Facebook India Head Challenges Peace & Harmony Committee's Notice in the Supreme Court
Delhi Assembly's Committee does not have any authority to compel him to appear before it since he has already appeared before a parliamentary panel on the same issue, argues Facebook India Head.
Facebook Head questions Peace committee’s authority
Facebook India Head - Mr Ajit Mohan has moved a petition in the Supreme Court challenging a notice served upon him for Facebook's alleged role in the Delhi riots of February. Delhi Government had sent two summons to Mr Mohan and asked him to appear before the committee and stated that if he failed to appear then it would be a "breach of privilege."
Mr Mohan contended that the Delhi Assembly's committee does not have authority to compel him to appear before it since he has already appeared before a Parliamentary standing committee in this regard.
In his petition, Mr Mohan has made the following submissions:-
- The Delhi government had no authority to make the allegations it made a press conference. In the press conference, AAP alleged that Facebook is prima facie guilty and a supplementary charge sheet has to be filed.
- When an enquiry into a subject matter over which the Legislature lacks jurisdiction extends beyond its members -whether by summoning non-members at the threat of sanctions for refusing to appear or by directing agencies to take actions against those non-members – the matter is amenable to judicial review.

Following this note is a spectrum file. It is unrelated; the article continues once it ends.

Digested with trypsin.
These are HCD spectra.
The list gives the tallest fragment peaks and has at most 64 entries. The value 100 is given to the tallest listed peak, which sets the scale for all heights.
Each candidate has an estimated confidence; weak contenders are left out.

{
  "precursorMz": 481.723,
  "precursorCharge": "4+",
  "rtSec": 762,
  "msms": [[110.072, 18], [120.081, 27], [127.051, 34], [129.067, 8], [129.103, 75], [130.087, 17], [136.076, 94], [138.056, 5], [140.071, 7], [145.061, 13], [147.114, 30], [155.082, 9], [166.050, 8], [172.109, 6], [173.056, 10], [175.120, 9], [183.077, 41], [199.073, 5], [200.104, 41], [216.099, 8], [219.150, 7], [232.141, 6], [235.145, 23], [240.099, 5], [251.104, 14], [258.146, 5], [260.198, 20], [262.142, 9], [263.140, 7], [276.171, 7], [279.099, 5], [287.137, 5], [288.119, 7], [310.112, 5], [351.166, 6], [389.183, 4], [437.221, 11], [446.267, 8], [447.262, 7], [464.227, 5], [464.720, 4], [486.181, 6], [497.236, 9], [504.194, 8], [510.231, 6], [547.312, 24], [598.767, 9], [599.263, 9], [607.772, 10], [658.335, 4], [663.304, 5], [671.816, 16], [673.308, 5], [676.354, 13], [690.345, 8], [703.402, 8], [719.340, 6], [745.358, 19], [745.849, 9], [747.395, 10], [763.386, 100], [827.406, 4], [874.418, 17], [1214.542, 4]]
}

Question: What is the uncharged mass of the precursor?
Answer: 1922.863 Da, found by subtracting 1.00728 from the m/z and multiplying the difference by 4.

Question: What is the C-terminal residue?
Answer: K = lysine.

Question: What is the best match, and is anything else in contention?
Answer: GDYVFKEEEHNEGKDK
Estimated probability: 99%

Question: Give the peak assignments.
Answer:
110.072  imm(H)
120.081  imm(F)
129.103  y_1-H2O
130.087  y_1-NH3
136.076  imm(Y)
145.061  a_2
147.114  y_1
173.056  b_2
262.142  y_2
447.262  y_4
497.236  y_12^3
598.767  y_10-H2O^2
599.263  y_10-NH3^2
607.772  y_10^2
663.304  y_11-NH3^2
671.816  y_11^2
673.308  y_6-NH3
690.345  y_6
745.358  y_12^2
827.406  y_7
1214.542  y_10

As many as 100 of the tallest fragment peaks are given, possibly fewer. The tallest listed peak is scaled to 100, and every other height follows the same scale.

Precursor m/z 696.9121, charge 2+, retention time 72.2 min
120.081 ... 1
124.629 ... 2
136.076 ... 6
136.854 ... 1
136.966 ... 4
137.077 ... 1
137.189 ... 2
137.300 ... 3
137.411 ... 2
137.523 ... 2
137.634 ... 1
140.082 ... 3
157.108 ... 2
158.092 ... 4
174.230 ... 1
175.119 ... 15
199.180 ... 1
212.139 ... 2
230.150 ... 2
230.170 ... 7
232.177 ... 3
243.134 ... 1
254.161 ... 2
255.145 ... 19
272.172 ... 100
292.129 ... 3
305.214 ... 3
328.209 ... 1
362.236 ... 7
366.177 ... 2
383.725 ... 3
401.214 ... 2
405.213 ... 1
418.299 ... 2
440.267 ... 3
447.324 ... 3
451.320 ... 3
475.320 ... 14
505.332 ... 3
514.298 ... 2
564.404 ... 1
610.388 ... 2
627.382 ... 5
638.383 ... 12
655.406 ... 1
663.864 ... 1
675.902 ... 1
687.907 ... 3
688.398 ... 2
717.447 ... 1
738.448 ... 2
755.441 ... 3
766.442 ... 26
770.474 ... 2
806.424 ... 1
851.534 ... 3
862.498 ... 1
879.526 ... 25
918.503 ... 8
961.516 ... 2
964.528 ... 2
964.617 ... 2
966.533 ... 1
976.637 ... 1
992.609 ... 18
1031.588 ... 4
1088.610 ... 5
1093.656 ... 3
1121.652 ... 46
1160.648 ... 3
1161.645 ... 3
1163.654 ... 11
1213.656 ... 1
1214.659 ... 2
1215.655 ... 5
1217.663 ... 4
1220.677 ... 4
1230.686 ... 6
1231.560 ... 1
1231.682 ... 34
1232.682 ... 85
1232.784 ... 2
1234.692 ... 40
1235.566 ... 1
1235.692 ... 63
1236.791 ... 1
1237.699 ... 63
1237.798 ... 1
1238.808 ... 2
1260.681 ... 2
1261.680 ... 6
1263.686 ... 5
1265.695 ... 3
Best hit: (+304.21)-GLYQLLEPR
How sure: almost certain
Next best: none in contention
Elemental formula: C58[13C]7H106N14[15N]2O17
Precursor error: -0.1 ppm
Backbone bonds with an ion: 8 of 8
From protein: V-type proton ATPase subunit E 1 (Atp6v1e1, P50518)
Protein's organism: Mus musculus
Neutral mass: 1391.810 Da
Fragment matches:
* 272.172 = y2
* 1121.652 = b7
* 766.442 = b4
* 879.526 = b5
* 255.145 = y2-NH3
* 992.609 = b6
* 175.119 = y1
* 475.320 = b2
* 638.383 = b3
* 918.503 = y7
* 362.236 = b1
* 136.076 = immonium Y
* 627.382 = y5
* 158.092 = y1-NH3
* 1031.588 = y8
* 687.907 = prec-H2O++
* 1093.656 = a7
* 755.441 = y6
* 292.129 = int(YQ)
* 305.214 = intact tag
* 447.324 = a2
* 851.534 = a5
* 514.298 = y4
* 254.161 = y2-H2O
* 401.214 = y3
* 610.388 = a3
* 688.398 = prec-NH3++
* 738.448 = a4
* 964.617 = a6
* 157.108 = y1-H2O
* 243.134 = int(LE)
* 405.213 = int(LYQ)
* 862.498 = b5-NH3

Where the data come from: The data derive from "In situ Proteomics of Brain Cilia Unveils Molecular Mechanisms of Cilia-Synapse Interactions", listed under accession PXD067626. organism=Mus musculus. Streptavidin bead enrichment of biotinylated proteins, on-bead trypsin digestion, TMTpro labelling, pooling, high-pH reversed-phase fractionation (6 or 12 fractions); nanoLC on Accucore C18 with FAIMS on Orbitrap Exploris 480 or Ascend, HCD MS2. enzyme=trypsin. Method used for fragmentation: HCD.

- There "is no law that empowers a State Legislature, including a committee formed by that Legislature, to take coercive action against any person unless it obstructs or impedes its legislative functions."Summons create a chilling effect on the free speech rights of users of the Facebook service."
The petition seeks to quash the Delhi government's notice stating that police and public order of Delhi is within the domain of the Centre.
Can State Legislature override fundamental rights of non-members?
The plea raised a pertinent question of whether a Committee of a State Legislature can compel a non-member to answer questions, thereby overriding the non-member’s fundamental rights under Article 19(1)(a) and Article 21 of the Constitution.
This issue is pending in N. Ravi and Ors. v. Speaker, Legislative Assembly, Chennai. In this case, Court observed that the interplay between Article 19(1)(a) and Article 21 on one hand, and Article 194(3) on the other hand, requires detailed consideration, and has referred these issues to a 7-Judge Bench.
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